. 1968 ~ Country music stars Johnny Cash and June Carter got married on this day. Johnny walked down the aisle knowing that his 1956 hit, Folsom Prison Blues, was about to be redone for a June release. Cash has a daughter, Rosanne, (previous marriage) who became a country star in her own right in the 1980s.
. 1968 ~ Elton John’s first record, I’ve BeenLoving You, was released by Philips Records in England. Philips, not realizing the potential of the soon-to-be superstar, released him in 1969, just prior to his teaming with lyricist Bernie Taupin. Elton then signed a contract with Uni Records and began to turn out what would become a string of more than 50 hits over the next 25 years.
. 1973 ~ The Robert Joffrey Dance Company opened with a unique presentation in New York City. The show featured music of the Beach Boys in “Deuce Coupe Ballet”. A clever show, even if it didn’t do much to bring the masses to ballet.
. 1985 ~ A Beatles song was used for the first time in a U.S. TV commercial. The rights for Lincoln-Mercury to use the song, HELP!, cost $100,000, helping boost the fortunes of the Ford Motor Company.
. 1985 ~ Eugene List, American concert pianist and teacher (Eastman School of Music), died at the age of 66. List performed internationally during the mid-to-late 1900s. He championed the works of the American pianist and composer Louis Moreau Gottschalk (1829-1869). Gottschalk played this piece, with all its fanfares and flourishes reminiscent of an imaginary band concert, at all his concerts.
. 2003 ~ Nadine Conner, a soprano who performed for nearly two decades at the Metropolitan Opera after singing on national radio, died. She was 96. Conner debuted at the Met in 1941 as Pamina in Mozart’s “The Magic Flute,” conducted by Bruno Walter. She performed there 249 times over 18 seasons. She won acclaim not only for her Mozart roles, including Zerlina in “Don Giovanni” and Susanna in “The Marriage of Figaro,” but also for her portrayals of Violetta in Verdi’s “La Traviata,” Mimi in Puccini’s “La Boheme,” Gilda in Verdi’s “Rigoletto,” and Rosina in Rossini’s “The Barber of Seville.” Conner began her career singing on national radio from Los Angeles, and appeared with such stars as Bing Crosby and Gordon MacRae and toured with film star Nelson Eddy. She joined a fledgling opera troupe in Los Angeles, making her debut as Marguerite in Gounod’s “Faust.” Her Met farewell, in 1960, also was in “Faust.”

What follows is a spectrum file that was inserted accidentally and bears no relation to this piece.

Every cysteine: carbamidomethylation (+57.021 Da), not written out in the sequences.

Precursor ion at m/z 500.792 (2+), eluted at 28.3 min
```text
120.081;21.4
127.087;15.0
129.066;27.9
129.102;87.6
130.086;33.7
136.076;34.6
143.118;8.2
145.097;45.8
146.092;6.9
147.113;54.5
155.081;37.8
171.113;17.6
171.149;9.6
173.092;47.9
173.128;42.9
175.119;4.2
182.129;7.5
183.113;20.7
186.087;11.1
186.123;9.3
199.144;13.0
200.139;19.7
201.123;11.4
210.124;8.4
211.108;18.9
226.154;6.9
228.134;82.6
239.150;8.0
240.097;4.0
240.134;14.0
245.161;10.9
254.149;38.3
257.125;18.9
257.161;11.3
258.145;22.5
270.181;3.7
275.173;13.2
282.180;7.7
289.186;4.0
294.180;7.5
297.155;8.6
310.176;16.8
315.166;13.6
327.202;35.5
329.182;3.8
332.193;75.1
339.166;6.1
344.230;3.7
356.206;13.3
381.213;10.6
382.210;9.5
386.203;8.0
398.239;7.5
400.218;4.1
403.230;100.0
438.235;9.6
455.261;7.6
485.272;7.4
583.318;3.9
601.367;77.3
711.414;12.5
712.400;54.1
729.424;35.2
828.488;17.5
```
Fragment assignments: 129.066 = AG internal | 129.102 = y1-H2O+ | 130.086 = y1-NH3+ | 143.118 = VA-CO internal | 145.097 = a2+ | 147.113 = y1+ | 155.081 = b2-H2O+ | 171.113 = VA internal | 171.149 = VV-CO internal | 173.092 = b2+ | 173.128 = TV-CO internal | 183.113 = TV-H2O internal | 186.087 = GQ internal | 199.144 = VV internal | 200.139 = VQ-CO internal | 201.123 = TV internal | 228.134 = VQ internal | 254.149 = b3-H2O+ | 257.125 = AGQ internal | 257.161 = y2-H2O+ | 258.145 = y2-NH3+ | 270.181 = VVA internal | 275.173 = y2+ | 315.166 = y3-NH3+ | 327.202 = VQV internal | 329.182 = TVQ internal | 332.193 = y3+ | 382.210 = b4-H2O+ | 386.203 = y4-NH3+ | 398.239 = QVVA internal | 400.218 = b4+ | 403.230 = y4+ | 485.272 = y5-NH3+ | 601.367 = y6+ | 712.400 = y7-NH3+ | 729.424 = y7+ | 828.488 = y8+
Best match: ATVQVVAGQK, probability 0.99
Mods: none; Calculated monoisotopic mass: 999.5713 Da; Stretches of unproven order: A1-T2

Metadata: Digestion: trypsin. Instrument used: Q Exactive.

. 1932 ~ Bing Crosby and the Mills Brothers teamed up to record Shine for Brunswick Records.
. 1936 ~ Fanny Brice brought her little girl character “Baby Snooks” to radio on “The Ziegfeld Follies of the Air” on CBS Radio. Miss Brice presented the character and later sang My Man on the program. She was 44 at the time, and was known as America’s “Funny Girl” long before Barbra Streisand brought her even greater fame and notoriety nearly 30 years later.
. 1964 ~ The United States was in the grip of Beatlemania! I Want to HoldYour Hand, by the lads from Liverpool, was in its 5th week at #1 on the pop charts. It stayed there until March 21, when it was replaced by She Loves You, which was replaced byCan’t Buy Me Love, which was finally replaced by Hello Dolly, by Louis Armstrong, on May 9, 1964. 14 straight weeks of #1 music by The Beatles!
. 1903 ~ Vincente Minnelli (Lester Anthony Minnelli), Director, Judy Garland’s husband and Liza Minnelli’s father
. 1915 ~ Lee Castle (Castaldo), Trumpet, bandleader, led Jimmy Dorsey’s band during time of smash hit, So Rare
. 1926 ~ Seymour Shifrin, American composer
. 1930 ~ Ted Lewis and his orchestra recorded On the Sunny Side of the Street for Columbia Records on this day. Mr. Lewis was heard as the featured vocalist as well, on the tune that has been recorded hundreds of times and is an American music standard.
. 1939 ~ Tommy Tune, Tony Award-winning dancer, actor, director of musical theater
. 1942 ~ Brian Jones (Lewis Hopkin-Jones), Singer, rhythm guitar with The Rolling Stones
. 1948 ~ Bernadette Peters, Singer and actress
. 1959 ~ Cash Box magazine, a trade publication for the music/radio industry, began using a red ‘bullet’ on its record charts to indicate those records that have the strongest upward movement each week. The phrase, “Number one with a bullet” designates those hits that have reached the pinnacle of statistical chartdom. To be so means to be at the top of the list and still climbing higher.
. 1960 ~ Dmitri Capyrin, Russian composer of contemporary classical music.
. 1966 ~ The famous Cavern Club in Liverpool, England closed because of financial difficulties. During its peak of success, the club was best known as the home of The Beatles.
. 1968 ~ Frankie Lymon passed away. He was an American rock and roll/rhythm and blues singer and songwriter.
. 1984 ~ It was Michael Jackson Night at the Grammy Awards in Los Angeles. He set a record for most wins by taking home eight of the gramophone statuette honors. He broke the previous record of six awards set by Roger Miller in 1965. The reason: the biggest selling album of all time, Thriller, which sold more than 35-million copies around the world soon after its release in 1983.